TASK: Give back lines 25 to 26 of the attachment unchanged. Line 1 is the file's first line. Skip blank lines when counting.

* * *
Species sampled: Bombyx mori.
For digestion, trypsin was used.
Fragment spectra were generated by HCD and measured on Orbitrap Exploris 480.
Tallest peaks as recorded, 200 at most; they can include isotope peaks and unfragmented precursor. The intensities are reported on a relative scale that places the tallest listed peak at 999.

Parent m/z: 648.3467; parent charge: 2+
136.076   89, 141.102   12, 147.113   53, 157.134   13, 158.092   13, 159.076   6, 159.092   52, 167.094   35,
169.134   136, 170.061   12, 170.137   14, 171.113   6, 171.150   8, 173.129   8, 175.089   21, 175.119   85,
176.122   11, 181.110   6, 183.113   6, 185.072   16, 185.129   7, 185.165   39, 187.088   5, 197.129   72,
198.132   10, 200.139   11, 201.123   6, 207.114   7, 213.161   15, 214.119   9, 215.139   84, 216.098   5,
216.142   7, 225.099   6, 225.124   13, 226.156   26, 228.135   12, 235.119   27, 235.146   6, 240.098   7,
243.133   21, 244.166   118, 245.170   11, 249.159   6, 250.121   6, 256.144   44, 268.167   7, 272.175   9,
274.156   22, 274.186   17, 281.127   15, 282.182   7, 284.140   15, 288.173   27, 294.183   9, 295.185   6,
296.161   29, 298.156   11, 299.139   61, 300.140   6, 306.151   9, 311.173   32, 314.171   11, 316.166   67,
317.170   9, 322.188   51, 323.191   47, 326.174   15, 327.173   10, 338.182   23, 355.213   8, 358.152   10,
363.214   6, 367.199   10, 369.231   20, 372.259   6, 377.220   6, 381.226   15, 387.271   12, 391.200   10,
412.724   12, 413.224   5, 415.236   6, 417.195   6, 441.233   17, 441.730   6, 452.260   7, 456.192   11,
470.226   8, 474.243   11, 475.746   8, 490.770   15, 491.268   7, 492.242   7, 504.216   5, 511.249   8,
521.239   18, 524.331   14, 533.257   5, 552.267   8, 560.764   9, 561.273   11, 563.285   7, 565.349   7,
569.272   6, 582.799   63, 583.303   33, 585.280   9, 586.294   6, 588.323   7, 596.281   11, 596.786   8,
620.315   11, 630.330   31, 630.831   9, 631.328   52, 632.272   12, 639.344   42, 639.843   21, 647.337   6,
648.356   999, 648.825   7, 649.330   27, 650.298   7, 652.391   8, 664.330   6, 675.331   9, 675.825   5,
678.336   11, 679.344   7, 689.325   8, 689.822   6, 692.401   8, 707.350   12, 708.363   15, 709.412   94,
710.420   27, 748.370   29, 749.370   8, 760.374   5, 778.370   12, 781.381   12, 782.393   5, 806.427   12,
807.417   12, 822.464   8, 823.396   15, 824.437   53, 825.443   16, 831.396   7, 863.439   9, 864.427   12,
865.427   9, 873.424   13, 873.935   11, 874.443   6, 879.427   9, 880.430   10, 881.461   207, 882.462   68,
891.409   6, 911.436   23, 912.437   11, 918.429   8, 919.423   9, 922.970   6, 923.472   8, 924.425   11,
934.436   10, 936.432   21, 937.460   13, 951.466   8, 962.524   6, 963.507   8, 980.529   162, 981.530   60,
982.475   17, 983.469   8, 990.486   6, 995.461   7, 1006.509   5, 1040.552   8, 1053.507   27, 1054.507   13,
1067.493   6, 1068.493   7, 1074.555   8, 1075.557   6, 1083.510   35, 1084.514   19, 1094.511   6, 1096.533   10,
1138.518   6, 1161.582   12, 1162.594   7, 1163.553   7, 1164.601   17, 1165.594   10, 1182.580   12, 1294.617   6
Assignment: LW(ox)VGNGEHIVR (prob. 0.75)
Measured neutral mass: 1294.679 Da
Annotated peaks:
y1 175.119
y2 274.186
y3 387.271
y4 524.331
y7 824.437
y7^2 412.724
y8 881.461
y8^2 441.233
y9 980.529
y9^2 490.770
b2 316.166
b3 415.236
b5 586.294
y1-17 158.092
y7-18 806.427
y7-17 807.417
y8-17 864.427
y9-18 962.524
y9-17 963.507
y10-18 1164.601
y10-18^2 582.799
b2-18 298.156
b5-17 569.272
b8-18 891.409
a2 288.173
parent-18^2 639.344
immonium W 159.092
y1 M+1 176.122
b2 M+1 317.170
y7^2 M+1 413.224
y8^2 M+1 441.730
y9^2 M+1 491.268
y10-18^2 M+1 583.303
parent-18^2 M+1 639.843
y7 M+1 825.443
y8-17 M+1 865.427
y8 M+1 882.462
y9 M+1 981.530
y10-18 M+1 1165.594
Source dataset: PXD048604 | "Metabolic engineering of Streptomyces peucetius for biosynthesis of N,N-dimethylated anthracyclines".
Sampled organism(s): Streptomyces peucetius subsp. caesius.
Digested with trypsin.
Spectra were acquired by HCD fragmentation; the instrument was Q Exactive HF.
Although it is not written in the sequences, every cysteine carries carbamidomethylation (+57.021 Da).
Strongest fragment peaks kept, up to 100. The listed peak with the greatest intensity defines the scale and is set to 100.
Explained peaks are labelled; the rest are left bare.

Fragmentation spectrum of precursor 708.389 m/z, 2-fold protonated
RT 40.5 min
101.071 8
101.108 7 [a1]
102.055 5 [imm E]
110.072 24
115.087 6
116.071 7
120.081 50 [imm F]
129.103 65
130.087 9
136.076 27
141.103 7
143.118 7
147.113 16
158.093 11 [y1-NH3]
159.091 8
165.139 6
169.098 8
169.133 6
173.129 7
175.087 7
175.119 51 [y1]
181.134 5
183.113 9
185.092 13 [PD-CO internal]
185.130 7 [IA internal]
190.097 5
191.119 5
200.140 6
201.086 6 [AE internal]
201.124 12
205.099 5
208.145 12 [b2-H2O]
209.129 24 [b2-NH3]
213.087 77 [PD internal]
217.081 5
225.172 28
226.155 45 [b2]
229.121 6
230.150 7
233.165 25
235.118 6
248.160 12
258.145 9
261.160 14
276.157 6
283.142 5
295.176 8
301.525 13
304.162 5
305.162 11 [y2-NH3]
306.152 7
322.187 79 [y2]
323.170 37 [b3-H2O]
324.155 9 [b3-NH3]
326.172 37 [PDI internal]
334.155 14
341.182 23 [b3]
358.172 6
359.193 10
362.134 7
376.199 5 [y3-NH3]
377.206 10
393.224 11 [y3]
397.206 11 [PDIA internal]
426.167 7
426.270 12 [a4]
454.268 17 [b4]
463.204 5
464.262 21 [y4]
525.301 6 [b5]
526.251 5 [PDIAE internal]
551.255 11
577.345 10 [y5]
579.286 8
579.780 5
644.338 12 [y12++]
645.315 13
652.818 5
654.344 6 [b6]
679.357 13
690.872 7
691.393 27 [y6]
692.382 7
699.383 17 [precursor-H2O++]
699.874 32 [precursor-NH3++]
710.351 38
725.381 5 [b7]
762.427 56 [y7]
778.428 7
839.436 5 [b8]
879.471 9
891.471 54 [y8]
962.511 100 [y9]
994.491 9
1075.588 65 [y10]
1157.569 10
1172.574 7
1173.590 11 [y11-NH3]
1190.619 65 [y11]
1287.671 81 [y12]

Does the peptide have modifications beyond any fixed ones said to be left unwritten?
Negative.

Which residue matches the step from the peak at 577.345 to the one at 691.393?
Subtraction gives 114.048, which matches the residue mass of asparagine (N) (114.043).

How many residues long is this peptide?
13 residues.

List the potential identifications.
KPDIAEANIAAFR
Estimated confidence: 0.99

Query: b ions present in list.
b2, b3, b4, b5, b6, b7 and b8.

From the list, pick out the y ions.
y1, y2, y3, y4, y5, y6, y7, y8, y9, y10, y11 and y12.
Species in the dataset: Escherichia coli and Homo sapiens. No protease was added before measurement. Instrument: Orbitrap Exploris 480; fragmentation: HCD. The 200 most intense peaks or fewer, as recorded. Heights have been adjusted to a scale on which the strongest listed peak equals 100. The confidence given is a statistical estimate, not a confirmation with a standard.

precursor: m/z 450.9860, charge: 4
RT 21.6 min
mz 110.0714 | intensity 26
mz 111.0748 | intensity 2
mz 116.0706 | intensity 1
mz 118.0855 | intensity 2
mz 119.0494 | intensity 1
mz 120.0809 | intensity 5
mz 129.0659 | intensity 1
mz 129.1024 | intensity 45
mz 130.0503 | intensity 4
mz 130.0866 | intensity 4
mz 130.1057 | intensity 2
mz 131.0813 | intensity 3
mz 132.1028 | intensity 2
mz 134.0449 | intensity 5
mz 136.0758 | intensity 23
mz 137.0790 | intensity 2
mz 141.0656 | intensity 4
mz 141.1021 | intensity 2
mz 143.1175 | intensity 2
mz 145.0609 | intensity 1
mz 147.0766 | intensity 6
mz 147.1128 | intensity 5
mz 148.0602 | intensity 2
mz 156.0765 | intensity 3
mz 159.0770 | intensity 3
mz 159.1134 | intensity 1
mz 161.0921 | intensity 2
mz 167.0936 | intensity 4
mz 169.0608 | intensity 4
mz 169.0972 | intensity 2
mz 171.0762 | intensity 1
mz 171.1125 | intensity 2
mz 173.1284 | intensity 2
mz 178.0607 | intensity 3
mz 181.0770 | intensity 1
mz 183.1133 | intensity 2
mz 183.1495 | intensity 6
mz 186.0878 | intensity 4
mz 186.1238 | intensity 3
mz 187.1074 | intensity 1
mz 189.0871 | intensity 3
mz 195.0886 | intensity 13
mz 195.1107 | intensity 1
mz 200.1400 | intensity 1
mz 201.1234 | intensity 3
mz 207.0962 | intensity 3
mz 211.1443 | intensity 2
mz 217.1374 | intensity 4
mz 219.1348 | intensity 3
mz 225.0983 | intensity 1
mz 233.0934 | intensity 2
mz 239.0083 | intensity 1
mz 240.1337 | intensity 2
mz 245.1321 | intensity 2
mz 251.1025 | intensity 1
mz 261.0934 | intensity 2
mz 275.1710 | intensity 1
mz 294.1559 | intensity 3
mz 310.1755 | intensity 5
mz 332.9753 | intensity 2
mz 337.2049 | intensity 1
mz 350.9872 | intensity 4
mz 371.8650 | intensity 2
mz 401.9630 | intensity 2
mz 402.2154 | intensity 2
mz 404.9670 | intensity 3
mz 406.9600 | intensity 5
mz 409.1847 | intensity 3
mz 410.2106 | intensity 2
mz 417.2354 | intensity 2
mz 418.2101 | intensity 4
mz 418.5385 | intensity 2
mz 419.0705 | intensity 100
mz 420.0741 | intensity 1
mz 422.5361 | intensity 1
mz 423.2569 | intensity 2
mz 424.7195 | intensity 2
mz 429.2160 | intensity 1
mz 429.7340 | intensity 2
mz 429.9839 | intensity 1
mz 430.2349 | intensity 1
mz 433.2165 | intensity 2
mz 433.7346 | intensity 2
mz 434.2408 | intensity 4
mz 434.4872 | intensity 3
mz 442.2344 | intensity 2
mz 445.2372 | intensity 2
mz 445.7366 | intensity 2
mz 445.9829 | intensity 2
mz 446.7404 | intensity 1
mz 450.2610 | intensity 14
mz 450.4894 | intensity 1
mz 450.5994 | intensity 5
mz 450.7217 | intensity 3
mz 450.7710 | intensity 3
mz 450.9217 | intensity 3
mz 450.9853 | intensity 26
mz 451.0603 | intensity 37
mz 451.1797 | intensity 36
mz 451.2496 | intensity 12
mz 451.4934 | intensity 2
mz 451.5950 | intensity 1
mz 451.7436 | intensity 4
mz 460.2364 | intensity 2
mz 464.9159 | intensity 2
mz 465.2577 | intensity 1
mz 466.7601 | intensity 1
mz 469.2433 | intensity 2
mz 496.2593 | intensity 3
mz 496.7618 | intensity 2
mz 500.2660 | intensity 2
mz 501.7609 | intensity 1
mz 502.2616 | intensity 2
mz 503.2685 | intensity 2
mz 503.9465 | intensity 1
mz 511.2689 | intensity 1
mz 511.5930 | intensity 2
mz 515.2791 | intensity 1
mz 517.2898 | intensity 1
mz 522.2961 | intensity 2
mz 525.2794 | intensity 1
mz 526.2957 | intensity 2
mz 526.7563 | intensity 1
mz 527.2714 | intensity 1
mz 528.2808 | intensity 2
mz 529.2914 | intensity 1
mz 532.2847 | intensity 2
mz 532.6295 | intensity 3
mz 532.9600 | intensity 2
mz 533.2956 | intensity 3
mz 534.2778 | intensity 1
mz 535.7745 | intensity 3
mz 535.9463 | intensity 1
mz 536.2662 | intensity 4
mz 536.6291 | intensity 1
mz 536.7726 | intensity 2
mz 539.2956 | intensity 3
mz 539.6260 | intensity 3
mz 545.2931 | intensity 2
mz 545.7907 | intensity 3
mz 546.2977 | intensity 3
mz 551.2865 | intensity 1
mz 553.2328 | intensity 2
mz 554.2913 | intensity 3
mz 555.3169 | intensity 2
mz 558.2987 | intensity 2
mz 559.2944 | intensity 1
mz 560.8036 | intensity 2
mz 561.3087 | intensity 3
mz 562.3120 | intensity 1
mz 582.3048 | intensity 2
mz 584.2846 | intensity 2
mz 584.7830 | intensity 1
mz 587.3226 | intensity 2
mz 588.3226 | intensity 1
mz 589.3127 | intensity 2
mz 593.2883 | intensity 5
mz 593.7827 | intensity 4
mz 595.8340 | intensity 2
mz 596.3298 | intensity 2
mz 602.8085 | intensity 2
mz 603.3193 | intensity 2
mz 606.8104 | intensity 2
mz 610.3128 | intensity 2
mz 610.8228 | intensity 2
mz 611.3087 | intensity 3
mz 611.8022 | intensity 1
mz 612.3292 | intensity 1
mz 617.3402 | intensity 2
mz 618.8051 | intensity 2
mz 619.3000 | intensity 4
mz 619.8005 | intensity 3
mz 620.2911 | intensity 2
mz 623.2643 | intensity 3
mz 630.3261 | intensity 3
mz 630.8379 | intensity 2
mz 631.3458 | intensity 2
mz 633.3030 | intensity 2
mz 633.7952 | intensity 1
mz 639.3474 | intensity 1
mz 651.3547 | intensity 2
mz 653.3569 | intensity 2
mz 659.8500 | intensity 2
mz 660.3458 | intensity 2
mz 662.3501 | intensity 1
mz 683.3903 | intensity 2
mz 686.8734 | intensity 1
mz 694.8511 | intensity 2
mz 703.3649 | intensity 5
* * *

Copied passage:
865.427   9, 873.424   13, 873.935   11, 874.443   6, 879.427   9, 880.430   10, 881.461   207, 882.462   68,
891.409   6, 911.436   23, 912.437   11, 918.429   8, 919.423   9, 922.970   6, 923.472   8, 924.425   11,